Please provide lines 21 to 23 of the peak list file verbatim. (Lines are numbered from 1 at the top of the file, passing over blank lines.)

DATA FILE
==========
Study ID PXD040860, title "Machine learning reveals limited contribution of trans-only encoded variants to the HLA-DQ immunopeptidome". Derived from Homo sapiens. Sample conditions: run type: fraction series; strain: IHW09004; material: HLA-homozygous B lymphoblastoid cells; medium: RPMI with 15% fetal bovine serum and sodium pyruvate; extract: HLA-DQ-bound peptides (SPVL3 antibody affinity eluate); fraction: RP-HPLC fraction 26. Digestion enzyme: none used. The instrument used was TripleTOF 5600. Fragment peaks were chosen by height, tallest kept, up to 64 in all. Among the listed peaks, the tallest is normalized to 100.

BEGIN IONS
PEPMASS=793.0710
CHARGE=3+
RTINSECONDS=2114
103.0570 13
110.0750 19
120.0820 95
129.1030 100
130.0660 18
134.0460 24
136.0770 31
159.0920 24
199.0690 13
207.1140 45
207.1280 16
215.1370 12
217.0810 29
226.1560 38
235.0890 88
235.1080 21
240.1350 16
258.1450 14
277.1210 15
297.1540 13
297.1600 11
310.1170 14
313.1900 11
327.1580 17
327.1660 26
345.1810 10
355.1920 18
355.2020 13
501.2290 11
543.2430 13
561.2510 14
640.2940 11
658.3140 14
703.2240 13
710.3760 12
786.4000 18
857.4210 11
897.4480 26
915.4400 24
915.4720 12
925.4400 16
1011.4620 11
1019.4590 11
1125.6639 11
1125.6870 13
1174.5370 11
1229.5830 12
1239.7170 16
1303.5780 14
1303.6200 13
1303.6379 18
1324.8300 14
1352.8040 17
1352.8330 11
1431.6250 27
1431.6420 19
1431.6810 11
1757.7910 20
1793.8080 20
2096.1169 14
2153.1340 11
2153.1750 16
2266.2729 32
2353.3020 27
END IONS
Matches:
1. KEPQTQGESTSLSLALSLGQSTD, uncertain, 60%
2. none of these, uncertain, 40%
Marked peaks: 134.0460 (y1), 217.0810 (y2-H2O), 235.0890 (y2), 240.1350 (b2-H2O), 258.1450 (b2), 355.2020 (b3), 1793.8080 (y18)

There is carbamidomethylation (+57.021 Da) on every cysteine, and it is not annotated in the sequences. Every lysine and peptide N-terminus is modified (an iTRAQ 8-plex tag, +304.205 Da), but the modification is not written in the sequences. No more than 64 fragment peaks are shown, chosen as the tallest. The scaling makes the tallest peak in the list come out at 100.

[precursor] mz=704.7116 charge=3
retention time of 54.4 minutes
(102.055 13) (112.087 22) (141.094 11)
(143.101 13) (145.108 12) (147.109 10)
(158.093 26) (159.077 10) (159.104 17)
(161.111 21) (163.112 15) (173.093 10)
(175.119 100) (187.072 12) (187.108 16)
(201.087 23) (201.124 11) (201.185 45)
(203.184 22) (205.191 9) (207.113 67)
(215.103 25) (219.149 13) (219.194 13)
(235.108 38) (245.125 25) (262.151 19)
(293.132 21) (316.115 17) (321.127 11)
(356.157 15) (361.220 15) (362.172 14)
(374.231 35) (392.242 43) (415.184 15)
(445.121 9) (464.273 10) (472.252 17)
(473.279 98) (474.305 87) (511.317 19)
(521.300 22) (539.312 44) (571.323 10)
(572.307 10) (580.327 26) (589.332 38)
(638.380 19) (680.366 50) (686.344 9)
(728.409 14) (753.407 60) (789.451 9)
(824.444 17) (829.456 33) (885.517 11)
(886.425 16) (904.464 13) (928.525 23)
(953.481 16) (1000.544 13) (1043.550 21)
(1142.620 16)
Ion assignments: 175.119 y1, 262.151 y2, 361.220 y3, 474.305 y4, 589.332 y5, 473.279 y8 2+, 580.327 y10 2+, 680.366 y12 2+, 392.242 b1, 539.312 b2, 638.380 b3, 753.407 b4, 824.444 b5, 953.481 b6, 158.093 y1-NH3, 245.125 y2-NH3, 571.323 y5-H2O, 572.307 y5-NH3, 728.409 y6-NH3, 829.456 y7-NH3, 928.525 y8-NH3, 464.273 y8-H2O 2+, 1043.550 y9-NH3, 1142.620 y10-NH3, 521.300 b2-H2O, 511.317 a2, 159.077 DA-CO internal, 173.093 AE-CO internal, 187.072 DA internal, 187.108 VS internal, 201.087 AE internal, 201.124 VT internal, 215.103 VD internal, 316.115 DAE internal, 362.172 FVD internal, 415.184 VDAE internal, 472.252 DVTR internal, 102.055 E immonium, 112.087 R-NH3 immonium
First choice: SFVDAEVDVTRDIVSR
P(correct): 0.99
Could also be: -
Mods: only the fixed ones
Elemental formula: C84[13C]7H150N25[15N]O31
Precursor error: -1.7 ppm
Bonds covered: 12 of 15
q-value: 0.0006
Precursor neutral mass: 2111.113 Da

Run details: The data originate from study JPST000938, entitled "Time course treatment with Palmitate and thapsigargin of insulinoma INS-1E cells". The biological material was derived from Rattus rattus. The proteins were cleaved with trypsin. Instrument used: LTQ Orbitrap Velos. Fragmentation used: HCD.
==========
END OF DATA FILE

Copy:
235.1080 21
240.1350 16
258.1450 14